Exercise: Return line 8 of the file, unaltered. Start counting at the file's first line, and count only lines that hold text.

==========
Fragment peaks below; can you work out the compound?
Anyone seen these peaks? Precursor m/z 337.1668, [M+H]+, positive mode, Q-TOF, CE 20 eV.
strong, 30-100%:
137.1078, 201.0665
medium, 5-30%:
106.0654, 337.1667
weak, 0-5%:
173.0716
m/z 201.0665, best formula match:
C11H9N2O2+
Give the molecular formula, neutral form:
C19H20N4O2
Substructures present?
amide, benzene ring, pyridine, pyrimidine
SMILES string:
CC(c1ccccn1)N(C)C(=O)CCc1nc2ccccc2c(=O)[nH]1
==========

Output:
173.0716